Mathematics Stack Exchange is a question and answer site for people studying math at any level and professionals in related fields. Join them; it only takes a minute:

Sign up
Here's how it works:
  1. Anybody can ask a question
  2. Anybody can answer
  3. The best answers are voted up and rise to the top

Let $(X,\mathcal{M})$ be a measurable space. The definition of a simple function on a set $X$ is that it is a finite linear combination, with real coefficients, of characteristic functions of sets in $\mathcal{M}$. I'm trying to understand why, equivalently,

$f:X\rightarrow \mathbb{R}$ is simple iff $f$ is measurable and the range of $f$ is a finite subset of $\mathbb{R}$.

The forward direction makes sense by definition of what a simple function is. However, I am having trouble proving the other direction.

If $f$ is measurable, then $f^{-1}(E)\in \mathcal{M}$ for any $E\subseteq range(f)=\left\{a_1, \ldots , a_n \right\}$. What do I do from here? How do I show $f$ is simple?

I appreciate the help!

share|cite|improve this question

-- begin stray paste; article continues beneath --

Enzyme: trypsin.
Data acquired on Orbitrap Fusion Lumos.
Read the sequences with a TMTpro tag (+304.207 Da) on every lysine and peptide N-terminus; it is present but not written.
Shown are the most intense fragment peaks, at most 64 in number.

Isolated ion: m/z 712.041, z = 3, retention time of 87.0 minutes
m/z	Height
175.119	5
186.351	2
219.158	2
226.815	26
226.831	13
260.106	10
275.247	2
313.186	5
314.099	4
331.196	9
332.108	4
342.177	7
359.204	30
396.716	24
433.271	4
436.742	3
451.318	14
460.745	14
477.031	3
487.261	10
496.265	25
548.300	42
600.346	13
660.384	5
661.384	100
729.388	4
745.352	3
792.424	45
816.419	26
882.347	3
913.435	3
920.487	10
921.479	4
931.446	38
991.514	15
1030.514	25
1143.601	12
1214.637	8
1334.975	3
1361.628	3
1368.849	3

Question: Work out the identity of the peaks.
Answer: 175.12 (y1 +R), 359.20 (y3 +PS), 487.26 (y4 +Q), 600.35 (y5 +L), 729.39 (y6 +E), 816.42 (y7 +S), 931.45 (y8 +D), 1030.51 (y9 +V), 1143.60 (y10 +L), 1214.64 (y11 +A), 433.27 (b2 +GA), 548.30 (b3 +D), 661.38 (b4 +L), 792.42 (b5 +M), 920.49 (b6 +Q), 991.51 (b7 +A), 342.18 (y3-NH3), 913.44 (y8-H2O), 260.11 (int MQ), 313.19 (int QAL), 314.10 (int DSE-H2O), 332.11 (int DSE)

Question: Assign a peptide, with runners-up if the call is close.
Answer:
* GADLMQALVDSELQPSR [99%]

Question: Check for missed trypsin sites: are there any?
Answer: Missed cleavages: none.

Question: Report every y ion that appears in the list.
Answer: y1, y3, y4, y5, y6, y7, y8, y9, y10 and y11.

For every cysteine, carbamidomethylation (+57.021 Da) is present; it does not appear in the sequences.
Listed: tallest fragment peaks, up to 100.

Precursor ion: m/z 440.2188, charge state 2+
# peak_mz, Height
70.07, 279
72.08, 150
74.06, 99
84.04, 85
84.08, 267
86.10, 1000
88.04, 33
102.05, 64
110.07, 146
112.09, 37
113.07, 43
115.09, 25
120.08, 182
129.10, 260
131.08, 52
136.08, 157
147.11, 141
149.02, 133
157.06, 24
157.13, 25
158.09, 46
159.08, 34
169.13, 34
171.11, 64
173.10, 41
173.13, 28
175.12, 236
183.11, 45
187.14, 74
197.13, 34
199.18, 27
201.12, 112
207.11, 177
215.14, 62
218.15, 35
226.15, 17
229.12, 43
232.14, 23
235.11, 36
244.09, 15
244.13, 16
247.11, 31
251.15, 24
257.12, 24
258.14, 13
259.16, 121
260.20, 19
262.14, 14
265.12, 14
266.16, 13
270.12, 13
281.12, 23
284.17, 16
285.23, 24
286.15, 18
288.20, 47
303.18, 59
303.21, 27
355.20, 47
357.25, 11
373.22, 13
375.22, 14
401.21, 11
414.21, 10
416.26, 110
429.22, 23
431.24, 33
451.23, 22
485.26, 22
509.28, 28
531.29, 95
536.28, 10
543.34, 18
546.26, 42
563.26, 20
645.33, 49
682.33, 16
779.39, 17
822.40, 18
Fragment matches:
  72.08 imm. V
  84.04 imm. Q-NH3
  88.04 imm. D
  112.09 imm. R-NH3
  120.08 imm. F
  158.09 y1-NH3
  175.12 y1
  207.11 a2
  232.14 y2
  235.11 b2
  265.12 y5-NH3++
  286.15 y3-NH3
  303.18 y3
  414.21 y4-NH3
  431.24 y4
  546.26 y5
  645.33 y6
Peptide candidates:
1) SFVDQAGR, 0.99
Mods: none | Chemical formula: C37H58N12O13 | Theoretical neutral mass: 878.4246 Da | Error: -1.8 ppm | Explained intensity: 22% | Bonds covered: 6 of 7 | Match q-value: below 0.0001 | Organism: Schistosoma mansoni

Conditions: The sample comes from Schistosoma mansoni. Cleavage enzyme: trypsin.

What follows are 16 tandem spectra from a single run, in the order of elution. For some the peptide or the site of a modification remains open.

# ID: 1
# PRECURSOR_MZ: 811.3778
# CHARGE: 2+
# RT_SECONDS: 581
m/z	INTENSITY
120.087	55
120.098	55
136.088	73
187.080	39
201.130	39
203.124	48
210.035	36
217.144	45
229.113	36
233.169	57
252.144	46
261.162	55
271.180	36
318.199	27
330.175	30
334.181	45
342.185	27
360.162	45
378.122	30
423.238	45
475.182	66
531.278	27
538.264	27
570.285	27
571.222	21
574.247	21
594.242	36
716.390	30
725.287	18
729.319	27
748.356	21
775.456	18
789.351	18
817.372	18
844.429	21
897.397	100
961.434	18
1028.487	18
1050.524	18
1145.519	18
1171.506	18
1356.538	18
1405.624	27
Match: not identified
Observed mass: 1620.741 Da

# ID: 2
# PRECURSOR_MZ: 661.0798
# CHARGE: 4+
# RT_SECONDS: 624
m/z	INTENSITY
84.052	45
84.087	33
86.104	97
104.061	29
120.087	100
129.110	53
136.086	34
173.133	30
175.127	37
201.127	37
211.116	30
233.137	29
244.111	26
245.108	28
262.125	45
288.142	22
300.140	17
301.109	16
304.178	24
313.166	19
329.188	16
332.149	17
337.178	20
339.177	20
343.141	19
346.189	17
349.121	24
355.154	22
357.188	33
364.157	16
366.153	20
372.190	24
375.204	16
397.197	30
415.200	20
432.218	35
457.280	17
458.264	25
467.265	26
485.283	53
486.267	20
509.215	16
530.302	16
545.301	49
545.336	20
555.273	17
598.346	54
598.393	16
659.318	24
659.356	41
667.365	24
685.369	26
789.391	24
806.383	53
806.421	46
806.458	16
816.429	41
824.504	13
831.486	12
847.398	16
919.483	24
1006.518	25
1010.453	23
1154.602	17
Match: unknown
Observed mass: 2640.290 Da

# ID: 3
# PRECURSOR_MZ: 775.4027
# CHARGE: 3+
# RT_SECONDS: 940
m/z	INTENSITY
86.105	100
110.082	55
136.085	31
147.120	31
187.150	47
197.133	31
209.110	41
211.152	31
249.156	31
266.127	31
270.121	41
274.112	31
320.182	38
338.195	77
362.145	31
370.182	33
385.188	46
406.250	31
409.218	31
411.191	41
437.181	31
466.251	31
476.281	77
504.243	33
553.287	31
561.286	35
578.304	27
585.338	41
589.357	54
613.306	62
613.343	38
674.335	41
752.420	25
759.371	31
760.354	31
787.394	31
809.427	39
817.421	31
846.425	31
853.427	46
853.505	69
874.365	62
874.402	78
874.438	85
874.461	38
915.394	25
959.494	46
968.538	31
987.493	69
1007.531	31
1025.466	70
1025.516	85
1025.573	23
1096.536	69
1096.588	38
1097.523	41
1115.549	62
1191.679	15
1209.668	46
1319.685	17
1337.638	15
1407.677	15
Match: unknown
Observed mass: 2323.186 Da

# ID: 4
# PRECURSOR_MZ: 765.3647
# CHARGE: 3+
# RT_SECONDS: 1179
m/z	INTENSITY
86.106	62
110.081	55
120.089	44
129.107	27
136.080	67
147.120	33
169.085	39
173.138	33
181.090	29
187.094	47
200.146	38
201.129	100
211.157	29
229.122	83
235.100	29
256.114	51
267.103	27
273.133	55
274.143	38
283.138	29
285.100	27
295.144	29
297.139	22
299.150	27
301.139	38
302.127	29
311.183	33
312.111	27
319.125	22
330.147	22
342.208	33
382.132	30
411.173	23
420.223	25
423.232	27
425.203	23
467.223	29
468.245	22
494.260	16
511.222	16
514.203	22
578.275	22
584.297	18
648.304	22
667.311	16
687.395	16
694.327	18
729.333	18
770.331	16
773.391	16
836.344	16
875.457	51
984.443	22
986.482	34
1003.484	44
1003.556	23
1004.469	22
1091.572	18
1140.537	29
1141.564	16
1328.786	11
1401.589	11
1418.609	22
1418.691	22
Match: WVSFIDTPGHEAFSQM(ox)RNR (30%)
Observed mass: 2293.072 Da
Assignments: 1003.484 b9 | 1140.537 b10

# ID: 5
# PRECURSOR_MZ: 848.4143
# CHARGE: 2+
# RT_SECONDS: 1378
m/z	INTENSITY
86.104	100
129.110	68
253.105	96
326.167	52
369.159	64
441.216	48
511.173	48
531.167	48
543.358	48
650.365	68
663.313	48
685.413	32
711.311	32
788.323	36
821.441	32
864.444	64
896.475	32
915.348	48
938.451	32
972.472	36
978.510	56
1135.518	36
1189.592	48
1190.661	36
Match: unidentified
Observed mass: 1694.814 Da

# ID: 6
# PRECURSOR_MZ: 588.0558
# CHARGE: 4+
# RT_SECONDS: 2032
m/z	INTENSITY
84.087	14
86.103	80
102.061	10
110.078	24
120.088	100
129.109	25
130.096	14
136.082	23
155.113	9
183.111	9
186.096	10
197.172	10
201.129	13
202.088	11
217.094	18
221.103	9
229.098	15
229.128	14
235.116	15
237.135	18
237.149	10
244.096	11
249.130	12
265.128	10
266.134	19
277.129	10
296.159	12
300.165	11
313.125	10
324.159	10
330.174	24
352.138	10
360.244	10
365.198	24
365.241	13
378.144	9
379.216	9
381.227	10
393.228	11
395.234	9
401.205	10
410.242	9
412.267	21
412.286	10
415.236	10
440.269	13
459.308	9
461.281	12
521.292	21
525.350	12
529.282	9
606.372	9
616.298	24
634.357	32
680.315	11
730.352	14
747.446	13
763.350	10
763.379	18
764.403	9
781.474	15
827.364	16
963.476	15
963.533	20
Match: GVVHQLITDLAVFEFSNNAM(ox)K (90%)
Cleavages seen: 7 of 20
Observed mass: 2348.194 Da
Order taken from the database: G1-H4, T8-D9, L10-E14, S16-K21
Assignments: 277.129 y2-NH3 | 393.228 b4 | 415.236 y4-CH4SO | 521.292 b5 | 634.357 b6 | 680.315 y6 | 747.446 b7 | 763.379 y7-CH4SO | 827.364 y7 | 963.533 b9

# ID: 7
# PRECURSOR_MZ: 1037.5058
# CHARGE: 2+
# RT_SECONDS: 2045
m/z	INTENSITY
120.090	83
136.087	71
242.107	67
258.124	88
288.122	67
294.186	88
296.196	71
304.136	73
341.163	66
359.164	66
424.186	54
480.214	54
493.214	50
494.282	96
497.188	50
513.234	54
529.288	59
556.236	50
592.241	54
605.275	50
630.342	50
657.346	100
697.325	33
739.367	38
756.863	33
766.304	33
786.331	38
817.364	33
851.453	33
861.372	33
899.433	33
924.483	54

$f = \sum_{i=1}^{n} a_{i} \chi_{f^{-1}(\{a_i\})}$

share|cite|improve this answer

For each $a_i$, put a little neighborhood $V_i = (a_i - \epsilon, a_i + \epsilon)$ around it, so that all the neighborhoods are distinct. As $f$ is measurable,

$$A_i := f^{-1}(V_i)$$

is a measurable subset of $\mathbb{R}$. Now conclude that $$f(x) \in V_i \iff f(x) = a_i$$

and use this to show that $$f = \sum_{i = 1}^n a_i \chi_{A_i}$$

Morally: If the value of $f$ is close to $a_i$, then it had to be $a_i$ after all.

share|cite|improve this answer
Okay, I think I was stressing over a trivial thing here. Right, if $f(x)\in V_j$, then $f(x)=a_j$, so $\chi_{A_j}(x)=1$ and $\chi_{A_i}(x)=0$ for all $i\neq j$. Then we can trivially rewrite $f(x)=a_j=\displaystyle \sum_{i=1}^n a_i \chi_{A_i}$. – Sarah Jan 31 '14 at 1:12

Your Answer


By posting your answer, you agree to the privacy policy and terms of service.

Not the answer you're looking for? Browse other questions tagged or ask your own question.